All driving testing centres in city to be automated by November
The state’s transport department on Sunday said it has already begun laying automated tracks at the remaining eight licensing centres and the work is likely to be completed in about three months’ time.Updated: Jul 08, 2019, 08:20 IST
If all goes as planned, then from November, everyone applying for a permanent driving licence in Delhi will have to mandatorily prove their skills in the automated driving test tracks in the city.
The state’s transport department on Sunday said it has already begun laying automated tracks at the remaining eight licensing centres and the work is likely to be completed in about three months’ time.
Delhi has a total of 12 motor licencing centres, of which three conduct fully automated driving tests. Another one at Sarai Kale Khan is a semi-automatic facility, which was opened in March last year. This system is different from the three fully automatic centres — at Mayur Vihar Phase-I, Surajmal Vihar (also called the Vishwas Nagar centre) and Burari — as it has fewer sensors and cameras.
It also has an option for manual issue of test results, which is not available in the fully automated centres.
According to KK Dahiya, special commissioner (transport), the automated tracks at Shakurbasti, Rohini, Dwarka and Raja Garden will be completed first.
“These will be ready by August-end. Four more centres in Loni, Hari Nagar, Lado Sarai and Jharoda Kalan will be ready by October. Once ready, these eight centres along with the existing four facilities will make automated tests mandatory for all seeking driving licences in Delhi,” he said.
Since the track at Rohini is presently under construction, all tests meant for the centre are being conducted at the automated centre in Burari.
Experts welcomed the step forward towards automation of driving tests, but also suggested for stricter practices.
Rohit Baluja of the Institute of Road Traffic Education (IRTE) said drivers in the city should get more “situation-based” training. “It is good that we are at least moving out of the lousy test system where a licencing inspector merely stands and sees the driver drive the car or two-wheeler from a short distance. But, Indians already have good skill sets. What is also needed is situation based tests where a driver is put in real traffic and road scenarios and judged on his decisions,” he said.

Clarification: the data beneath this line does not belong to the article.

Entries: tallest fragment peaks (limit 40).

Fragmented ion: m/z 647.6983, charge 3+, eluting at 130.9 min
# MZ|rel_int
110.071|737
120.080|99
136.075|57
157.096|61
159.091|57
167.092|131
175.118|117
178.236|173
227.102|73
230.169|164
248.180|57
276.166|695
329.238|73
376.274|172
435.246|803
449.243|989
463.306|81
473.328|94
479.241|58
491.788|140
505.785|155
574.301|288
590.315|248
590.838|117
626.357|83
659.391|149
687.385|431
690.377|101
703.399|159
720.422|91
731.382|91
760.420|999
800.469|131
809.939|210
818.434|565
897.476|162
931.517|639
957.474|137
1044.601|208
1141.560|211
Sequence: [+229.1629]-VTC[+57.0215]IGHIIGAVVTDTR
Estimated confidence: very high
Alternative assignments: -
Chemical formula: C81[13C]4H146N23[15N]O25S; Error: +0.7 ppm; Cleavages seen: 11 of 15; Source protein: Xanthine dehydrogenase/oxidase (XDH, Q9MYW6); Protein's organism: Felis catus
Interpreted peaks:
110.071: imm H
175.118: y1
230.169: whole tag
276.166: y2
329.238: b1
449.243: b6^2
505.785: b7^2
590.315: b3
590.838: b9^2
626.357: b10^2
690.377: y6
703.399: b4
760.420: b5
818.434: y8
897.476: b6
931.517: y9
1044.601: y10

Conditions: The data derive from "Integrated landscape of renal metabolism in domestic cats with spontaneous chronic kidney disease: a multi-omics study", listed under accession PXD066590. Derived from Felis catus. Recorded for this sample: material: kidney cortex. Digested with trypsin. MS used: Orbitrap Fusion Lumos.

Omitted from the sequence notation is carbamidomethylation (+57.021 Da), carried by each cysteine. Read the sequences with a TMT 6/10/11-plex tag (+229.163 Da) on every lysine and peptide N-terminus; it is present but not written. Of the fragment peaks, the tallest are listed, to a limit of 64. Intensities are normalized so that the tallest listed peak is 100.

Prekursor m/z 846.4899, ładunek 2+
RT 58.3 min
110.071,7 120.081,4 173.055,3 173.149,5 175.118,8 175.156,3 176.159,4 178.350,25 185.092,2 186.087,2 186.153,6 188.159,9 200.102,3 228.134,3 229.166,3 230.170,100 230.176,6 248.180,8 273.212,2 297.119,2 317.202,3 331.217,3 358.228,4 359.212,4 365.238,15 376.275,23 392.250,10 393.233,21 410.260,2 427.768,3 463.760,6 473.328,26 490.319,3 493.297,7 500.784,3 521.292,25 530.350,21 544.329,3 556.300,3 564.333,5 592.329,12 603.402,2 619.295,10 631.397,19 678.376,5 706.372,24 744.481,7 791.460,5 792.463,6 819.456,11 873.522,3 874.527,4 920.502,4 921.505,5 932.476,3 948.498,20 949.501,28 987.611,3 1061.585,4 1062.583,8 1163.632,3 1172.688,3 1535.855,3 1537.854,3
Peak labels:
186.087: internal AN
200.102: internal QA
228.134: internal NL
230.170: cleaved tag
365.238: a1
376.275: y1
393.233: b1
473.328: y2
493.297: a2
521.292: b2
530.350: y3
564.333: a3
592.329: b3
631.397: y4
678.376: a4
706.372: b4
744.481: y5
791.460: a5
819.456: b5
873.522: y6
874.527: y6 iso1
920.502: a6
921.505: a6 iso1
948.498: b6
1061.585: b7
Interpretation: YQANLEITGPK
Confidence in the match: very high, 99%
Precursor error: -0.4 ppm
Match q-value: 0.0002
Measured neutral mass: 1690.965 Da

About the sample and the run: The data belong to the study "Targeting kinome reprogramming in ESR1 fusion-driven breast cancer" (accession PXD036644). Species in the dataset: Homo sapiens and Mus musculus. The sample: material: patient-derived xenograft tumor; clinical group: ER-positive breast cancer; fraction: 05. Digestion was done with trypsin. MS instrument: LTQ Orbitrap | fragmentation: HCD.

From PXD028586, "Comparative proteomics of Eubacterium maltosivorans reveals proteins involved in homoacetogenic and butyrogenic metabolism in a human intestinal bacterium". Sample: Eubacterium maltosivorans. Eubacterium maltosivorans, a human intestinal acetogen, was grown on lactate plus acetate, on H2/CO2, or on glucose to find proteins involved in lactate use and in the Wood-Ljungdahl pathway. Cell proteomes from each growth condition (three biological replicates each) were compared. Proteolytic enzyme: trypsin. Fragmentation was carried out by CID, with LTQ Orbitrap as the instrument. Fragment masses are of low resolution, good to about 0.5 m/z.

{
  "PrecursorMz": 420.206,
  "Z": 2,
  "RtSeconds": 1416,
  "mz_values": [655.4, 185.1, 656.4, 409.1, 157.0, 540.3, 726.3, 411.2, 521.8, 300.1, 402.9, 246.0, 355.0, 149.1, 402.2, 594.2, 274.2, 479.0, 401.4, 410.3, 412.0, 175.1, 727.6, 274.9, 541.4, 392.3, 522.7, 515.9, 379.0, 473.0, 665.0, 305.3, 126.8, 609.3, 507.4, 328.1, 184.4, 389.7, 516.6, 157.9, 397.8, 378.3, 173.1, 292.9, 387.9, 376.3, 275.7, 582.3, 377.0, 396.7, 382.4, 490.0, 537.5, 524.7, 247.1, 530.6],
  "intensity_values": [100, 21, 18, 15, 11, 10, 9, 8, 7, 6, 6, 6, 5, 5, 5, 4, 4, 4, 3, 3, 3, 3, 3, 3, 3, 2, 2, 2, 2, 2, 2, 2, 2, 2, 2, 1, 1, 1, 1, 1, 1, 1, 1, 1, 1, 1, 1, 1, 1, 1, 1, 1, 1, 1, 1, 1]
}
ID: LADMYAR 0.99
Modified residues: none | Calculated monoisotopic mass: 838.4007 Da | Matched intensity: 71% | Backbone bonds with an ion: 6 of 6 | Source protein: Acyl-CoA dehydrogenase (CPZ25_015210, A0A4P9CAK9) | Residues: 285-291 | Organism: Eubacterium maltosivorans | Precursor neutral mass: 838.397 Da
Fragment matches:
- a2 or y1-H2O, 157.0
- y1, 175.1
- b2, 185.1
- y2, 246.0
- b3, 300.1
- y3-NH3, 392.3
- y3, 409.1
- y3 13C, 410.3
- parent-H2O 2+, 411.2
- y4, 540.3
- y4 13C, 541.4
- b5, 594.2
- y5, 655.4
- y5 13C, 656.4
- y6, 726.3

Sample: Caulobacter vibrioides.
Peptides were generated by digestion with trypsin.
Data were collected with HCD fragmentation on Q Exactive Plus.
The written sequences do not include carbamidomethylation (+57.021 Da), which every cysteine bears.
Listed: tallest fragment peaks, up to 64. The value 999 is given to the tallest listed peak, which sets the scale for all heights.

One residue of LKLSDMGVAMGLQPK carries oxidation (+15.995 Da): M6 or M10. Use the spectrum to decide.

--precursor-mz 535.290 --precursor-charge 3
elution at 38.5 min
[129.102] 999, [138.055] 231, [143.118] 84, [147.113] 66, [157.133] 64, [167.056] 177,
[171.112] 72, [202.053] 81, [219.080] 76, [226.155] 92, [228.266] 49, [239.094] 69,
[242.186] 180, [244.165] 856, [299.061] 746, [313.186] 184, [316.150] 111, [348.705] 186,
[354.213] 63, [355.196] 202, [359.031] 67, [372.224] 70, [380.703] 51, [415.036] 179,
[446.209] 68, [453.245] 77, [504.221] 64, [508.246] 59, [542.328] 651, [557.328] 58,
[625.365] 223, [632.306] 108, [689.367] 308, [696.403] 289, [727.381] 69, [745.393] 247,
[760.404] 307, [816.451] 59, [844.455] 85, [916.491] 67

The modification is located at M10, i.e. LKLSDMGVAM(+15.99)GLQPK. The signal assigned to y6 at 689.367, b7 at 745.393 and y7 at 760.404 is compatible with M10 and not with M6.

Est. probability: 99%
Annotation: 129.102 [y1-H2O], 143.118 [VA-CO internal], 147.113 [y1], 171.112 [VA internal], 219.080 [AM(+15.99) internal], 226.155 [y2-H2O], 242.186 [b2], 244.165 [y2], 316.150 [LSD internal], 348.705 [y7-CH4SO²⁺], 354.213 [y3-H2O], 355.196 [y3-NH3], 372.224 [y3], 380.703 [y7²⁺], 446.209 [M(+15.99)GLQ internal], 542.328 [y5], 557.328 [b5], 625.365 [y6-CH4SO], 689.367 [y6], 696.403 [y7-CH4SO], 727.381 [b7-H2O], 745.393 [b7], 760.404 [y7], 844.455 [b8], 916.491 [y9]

At the automated test tracks, an applicant is marked on 24 skill sets. The tracks have a total of 10 different test patterns — seven for four wheelers and three for two-wheelers. An applicant needs to reverse her car on S-shaped tracks, drive uphill and also swerve at bends shaped like an ‘8’. The driver is also judged on her behaviour as there are separate tracks to test decisions on over-taking and at traffic junctions
KK Kapila, chairman, International Road Federation (IRF) — a global body working for better and safer roads worldwide — supported the automated tracks and said they must be made mandatory for all to ensure better driving practices.
The driving test tracks will also have a watchtower, similar to that in airports, from where an inspector will monitor all test takers. All these tracks are being built by Maruti Suzuki with no cost to the government as the private firm is undertaking the project as its Corporate Social Responsibility (CSR) initiative. The company is also making a video to explain people the entire process of getting a driving licence.